In his Labor Day speech, President Joe Biden took a jab at Trump’s job record.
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In his Labor Day speech, President Joe Biden took a jab at Trump's job record.

In his Labor Day speech, President Joe Biden took a jab at Trump’s job record

President Joe Biden celebrated Labor Day in front of a crowd of union supporters in Philadelphia. Biden, who claims to be the most union-friendly president in history, spoke at the Tri-State Labor Day parade organized by the AFL-CIO, featuring representation from over 100 local unions, with a total of 150,000 workers.

There, he addressed the potential preview of his 2024 re-election message by taking a swipe at former President Donald Trump’s record while mentioning job creation and other economic initiatives.

Despite economic pessimism, the White House sees an opportunity for 2024 in the pitch of “Bidenomics.”

In his Labor Day speech, President Joe Biden took a jab at Trump’s job record: Biden referred to his comprehensive economic vision, saying, “Bidenomics is a blueprint for America. It’s about working for you, because when it works for people like you, it works for everyone.”

Despite positive economic indicators, surveys have shown that Biden has had to struggle to explain the management of the economy to voters. Last Friday’s release of the latest job numbers revealed slow hiring and wage growth in the United States in August.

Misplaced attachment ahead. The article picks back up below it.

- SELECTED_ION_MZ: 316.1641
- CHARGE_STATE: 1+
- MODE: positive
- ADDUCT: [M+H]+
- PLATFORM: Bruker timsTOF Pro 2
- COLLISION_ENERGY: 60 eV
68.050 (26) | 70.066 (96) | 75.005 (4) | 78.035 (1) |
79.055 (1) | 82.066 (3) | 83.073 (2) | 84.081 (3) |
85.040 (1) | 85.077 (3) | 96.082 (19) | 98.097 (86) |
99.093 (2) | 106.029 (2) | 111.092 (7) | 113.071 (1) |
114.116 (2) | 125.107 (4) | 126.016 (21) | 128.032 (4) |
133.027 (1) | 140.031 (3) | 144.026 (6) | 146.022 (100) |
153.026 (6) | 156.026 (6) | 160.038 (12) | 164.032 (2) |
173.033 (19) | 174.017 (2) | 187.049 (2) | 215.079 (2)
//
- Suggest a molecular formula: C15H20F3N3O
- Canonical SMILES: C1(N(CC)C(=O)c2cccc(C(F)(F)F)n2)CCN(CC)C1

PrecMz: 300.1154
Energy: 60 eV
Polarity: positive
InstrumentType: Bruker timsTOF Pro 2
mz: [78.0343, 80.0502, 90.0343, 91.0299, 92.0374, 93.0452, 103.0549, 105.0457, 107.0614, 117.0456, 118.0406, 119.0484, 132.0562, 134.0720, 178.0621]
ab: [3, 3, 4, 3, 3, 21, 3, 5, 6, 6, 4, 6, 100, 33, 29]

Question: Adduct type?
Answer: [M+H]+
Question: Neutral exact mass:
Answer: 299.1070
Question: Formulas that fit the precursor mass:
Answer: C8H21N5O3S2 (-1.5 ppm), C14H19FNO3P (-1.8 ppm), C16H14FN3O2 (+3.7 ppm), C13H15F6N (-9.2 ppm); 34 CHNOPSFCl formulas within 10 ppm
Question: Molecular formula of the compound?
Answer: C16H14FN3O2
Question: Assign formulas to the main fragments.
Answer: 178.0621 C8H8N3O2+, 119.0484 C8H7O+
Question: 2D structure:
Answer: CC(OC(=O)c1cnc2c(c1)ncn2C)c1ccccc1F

On Monday, the president hammered on economic improvements amidst the COVID-19 pandemic, including the creation of 13.5 million jobs, historically low unemployment rates below 4%, and reduced inflation.

Biden called it “one of the greatest periods of job creation in American history,” adding, “No matter what negative news you hear, you won’t believe it.”

We were losing jobs in this country not so long ago, he said. In fact, the guy before me, he was one of two presidents in history… who left office with fewer jobs than when he started. Elected to office.”

On the infrastructure front, Biden highlighted the addition of 800,000 construction jobs nationwide and the passage of a $1.2 trillion bipartisan law to improve aging roads, bridges, transit systems, and more.

He noted that millions of dollars have been spent in Pennsylvania, a key battleground state in 2024, for updates to Roosevelt Boulevard, regional airports, and much more.

Taking another swipe at Trump, Biden said, “A great real estate developer, the last guy, he didn’t build anything big.” “Under my predecessor, a basic framework turned into a five-alarm blaze.”

At the heart of his speech, Biden also addressed another major issue affecting his re-election bid: his age.

Concerns about Biden’s age have been expressed by both voters and potential candidates. A recent Associated Press poll found that 77% of the public said Biden (who turned 80 last year) is too old for another term. Only half of American adults said the same about Trump, who is 77.

Biden said on Monday, “Let me tell you what some have said, ‘Well, that Biden, he’s getting old.'” “Well, think about it, with age comes the only thing that comes with it, a little bit of wisdom.”

He said, “I’ve been doing this work for a long time, and with your help, I’ll keep doing it.”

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